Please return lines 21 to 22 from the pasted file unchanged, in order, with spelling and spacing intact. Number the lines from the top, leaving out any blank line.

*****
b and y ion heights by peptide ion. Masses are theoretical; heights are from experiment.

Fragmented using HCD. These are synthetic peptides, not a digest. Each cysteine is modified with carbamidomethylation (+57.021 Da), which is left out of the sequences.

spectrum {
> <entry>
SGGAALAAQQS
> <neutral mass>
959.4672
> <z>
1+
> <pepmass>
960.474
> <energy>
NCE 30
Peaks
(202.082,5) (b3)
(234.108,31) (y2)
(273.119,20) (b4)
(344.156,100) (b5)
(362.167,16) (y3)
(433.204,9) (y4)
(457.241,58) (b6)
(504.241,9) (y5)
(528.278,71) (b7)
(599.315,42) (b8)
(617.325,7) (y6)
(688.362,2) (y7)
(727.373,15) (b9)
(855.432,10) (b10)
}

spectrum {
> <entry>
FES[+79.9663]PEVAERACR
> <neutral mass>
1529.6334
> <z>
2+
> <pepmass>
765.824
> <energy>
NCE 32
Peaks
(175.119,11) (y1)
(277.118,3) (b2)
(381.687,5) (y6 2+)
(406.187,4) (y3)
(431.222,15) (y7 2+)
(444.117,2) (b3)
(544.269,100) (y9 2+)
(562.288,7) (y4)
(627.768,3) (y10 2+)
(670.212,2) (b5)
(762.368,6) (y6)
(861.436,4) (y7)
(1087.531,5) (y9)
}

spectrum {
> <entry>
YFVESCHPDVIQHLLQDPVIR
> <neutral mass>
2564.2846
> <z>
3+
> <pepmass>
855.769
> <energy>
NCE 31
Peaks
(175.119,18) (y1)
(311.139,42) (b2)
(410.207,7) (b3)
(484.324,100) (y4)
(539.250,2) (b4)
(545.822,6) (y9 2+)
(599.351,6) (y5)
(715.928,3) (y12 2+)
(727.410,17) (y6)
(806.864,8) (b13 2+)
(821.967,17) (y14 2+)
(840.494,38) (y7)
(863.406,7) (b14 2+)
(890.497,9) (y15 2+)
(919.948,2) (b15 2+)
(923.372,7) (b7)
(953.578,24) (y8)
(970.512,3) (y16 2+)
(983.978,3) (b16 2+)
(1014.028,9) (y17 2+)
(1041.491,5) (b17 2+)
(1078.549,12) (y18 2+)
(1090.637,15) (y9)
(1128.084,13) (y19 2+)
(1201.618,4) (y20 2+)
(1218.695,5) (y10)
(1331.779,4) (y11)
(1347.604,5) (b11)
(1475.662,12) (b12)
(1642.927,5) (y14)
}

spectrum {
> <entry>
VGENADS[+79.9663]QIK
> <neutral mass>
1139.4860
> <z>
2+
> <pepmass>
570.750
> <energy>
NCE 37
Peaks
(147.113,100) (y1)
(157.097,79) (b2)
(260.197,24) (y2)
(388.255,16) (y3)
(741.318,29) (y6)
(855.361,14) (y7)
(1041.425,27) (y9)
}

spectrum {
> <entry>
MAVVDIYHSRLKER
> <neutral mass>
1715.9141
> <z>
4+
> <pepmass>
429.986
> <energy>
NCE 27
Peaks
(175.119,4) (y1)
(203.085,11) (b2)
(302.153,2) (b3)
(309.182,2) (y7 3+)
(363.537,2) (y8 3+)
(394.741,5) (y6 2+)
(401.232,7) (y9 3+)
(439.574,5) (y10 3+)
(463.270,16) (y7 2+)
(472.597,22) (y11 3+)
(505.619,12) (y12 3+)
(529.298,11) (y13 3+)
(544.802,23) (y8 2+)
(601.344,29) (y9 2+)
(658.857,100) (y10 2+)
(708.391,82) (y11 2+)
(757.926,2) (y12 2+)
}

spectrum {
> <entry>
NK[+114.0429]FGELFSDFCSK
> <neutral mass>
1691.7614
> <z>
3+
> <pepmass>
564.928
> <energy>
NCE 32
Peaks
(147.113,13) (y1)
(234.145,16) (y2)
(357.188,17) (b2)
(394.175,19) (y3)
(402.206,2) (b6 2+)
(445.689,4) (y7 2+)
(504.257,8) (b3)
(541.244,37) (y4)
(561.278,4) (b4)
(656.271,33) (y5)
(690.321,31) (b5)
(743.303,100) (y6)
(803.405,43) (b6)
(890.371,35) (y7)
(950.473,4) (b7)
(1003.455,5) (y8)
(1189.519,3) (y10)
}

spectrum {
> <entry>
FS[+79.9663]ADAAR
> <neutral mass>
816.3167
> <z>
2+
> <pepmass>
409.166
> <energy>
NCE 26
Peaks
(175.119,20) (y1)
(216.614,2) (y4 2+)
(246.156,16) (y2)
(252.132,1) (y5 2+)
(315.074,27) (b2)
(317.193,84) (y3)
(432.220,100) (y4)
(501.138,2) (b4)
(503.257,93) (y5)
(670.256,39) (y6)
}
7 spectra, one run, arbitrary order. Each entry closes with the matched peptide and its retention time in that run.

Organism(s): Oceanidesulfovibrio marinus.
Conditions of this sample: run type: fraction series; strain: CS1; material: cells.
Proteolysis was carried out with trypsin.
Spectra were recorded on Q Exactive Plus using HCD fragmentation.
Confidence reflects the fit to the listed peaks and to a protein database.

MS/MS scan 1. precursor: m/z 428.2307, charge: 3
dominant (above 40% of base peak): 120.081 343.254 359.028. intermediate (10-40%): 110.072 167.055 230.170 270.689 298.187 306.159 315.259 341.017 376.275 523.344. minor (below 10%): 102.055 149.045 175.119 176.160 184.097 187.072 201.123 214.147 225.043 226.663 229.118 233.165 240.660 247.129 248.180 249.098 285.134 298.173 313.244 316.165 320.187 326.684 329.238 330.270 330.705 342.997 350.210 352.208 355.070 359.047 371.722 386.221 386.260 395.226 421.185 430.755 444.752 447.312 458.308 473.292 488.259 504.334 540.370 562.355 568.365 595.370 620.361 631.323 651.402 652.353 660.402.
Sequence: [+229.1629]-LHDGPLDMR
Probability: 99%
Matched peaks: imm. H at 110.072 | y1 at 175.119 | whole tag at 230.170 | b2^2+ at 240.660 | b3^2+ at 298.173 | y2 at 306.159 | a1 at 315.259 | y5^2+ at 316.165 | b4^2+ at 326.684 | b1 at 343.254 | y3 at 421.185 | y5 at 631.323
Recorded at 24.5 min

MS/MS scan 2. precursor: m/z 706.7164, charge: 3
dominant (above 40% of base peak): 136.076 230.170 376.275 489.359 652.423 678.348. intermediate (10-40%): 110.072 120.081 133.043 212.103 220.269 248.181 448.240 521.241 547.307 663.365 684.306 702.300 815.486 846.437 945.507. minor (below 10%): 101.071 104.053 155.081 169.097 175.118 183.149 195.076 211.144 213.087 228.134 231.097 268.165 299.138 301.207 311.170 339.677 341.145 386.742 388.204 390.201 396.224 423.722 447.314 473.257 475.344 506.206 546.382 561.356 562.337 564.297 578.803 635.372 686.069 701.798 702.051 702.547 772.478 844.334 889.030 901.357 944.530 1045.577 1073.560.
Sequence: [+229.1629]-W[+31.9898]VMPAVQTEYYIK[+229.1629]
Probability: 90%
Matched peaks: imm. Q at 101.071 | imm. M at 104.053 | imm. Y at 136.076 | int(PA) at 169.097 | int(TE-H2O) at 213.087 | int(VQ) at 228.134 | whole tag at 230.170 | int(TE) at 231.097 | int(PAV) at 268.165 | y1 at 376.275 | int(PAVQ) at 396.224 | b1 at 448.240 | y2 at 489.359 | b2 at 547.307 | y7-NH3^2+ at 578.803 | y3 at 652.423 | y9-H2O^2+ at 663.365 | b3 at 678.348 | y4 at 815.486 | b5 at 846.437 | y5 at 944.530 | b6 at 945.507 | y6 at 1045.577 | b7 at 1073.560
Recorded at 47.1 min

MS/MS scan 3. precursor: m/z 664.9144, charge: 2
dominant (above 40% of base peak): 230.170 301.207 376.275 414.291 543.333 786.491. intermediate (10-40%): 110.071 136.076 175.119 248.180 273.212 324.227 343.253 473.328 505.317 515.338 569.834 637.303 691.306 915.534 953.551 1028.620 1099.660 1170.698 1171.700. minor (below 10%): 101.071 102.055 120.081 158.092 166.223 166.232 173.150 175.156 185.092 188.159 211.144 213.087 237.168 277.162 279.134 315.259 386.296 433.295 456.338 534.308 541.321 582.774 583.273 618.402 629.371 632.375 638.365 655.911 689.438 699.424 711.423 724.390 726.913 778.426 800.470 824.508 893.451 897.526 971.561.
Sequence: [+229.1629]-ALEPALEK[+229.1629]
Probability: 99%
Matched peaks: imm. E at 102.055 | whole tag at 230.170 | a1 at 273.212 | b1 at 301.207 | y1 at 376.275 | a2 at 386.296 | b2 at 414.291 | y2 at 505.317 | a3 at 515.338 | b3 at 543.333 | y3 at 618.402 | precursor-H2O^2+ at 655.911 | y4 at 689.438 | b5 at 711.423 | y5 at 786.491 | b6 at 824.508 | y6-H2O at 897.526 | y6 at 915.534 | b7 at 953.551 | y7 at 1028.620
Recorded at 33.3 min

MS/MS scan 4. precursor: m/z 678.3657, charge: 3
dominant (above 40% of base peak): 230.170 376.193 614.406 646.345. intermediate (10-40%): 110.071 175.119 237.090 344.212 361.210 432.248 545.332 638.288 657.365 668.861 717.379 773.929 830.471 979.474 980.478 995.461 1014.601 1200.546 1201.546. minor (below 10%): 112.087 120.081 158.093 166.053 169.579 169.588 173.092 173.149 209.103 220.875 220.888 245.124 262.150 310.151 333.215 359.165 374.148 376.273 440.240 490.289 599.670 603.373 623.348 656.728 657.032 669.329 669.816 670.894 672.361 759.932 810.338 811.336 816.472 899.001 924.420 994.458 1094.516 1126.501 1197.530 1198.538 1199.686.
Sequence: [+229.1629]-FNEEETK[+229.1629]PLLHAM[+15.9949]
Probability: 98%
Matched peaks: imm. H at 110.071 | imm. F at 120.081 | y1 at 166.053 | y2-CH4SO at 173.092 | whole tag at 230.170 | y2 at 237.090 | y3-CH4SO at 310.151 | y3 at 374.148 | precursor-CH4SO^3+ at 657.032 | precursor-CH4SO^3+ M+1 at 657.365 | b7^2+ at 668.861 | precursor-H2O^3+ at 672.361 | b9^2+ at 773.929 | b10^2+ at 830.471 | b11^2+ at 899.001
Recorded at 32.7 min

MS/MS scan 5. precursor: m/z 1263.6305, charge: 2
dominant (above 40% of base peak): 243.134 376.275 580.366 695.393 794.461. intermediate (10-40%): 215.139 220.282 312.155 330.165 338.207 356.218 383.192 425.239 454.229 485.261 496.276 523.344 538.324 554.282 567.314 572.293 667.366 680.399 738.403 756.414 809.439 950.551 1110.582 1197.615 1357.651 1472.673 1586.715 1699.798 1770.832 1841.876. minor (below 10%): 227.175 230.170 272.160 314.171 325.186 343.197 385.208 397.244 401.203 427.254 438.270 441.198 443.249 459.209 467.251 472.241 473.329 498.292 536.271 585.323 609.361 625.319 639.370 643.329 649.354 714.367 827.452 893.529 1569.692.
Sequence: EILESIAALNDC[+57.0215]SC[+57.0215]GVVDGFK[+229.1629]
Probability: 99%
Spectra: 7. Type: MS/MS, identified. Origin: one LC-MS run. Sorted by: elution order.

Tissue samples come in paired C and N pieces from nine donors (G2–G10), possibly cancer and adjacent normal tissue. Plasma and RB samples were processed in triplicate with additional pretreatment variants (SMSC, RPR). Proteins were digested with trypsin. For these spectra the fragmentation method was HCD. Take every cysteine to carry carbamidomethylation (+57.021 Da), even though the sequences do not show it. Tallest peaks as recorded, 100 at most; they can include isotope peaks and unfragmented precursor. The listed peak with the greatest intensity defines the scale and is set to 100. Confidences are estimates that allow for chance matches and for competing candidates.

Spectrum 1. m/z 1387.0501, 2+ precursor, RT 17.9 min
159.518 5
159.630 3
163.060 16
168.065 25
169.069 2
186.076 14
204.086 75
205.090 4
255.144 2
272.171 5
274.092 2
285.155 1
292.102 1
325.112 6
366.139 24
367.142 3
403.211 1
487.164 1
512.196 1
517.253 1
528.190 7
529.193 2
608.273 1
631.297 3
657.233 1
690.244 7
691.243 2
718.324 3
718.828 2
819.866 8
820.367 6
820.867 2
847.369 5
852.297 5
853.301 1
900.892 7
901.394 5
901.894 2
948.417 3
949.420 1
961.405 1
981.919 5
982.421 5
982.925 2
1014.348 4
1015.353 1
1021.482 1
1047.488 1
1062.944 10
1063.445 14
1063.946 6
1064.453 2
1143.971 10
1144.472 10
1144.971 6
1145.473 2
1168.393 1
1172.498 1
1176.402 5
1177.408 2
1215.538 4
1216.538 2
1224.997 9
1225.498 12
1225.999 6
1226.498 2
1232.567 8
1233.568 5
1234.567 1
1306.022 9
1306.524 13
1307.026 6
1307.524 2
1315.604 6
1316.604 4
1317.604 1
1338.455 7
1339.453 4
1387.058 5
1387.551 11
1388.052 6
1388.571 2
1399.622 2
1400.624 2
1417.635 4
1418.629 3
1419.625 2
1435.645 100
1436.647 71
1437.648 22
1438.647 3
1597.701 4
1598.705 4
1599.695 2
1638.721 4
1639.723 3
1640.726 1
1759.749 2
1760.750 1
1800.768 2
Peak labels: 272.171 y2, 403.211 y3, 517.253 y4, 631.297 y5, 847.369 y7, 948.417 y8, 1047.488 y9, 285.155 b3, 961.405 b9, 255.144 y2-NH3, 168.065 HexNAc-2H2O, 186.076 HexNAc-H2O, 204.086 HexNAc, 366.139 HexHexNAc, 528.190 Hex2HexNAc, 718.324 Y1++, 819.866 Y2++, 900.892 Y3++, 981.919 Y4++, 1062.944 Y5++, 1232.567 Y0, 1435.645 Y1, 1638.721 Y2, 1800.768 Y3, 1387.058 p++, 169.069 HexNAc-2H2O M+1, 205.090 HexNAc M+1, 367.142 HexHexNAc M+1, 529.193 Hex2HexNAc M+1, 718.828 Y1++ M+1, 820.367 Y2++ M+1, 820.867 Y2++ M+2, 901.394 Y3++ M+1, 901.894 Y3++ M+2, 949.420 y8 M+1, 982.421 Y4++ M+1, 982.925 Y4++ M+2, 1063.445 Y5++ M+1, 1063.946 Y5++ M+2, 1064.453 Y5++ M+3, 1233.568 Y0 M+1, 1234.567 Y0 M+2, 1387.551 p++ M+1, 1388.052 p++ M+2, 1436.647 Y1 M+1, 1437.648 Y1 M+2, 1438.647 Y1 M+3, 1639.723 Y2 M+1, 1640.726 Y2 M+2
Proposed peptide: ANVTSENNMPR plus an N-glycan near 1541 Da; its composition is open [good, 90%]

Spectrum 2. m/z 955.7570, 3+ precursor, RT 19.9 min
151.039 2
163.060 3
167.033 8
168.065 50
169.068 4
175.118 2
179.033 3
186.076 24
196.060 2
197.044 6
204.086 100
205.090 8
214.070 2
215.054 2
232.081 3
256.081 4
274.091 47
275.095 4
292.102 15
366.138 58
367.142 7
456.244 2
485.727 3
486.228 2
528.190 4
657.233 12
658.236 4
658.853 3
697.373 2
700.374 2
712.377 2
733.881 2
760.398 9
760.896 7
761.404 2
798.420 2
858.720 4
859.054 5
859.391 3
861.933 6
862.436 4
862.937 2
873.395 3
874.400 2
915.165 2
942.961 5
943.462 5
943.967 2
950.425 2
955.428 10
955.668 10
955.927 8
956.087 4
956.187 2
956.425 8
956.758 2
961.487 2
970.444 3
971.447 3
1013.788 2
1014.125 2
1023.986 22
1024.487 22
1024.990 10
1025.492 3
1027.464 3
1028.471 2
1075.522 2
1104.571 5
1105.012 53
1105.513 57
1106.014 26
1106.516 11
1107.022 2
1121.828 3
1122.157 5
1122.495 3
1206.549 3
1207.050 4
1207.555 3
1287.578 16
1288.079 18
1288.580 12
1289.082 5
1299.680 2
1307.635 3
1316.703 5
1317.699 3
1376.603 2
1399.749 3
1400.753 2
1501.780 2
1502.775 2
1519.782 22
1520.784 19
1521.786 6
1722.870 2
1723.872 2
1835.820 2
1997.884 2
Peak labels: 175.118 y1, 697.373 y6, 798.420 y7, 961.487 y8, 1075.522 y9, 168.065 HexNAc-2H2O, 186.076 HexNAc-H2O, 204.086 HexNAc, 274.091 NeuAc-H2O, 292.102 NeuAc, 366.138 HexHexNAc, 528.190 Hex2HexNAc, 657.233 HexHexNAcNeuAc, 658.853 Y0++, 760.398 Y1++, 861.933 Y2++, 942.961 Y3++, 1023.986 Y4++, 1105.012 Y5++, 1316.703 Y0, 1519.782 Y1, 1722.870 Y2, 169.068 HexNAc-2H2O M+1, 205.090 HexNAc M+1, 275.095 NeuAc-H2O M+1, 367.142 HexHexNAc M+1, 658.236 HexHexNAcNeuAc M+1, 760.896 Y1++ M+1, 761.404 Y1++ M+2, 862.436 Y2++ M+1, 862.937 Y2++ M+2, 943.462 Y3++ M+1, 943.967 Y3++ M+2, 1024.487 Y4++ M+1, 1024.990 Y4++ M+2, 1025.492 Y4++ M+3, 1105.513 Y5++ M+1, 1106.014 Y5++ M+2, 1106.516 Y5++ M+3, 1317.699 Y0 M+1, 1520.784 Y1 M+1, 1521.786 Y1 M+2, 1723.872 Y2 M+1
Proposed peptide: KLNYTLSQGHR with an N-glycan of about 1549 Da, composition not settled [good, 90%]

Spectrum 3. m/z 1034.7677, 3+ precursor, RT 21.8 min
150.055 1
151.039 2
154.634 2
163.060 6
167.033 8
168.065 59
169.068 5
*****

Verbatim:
(457.241,58) (b6)
(504.241,9) (y5)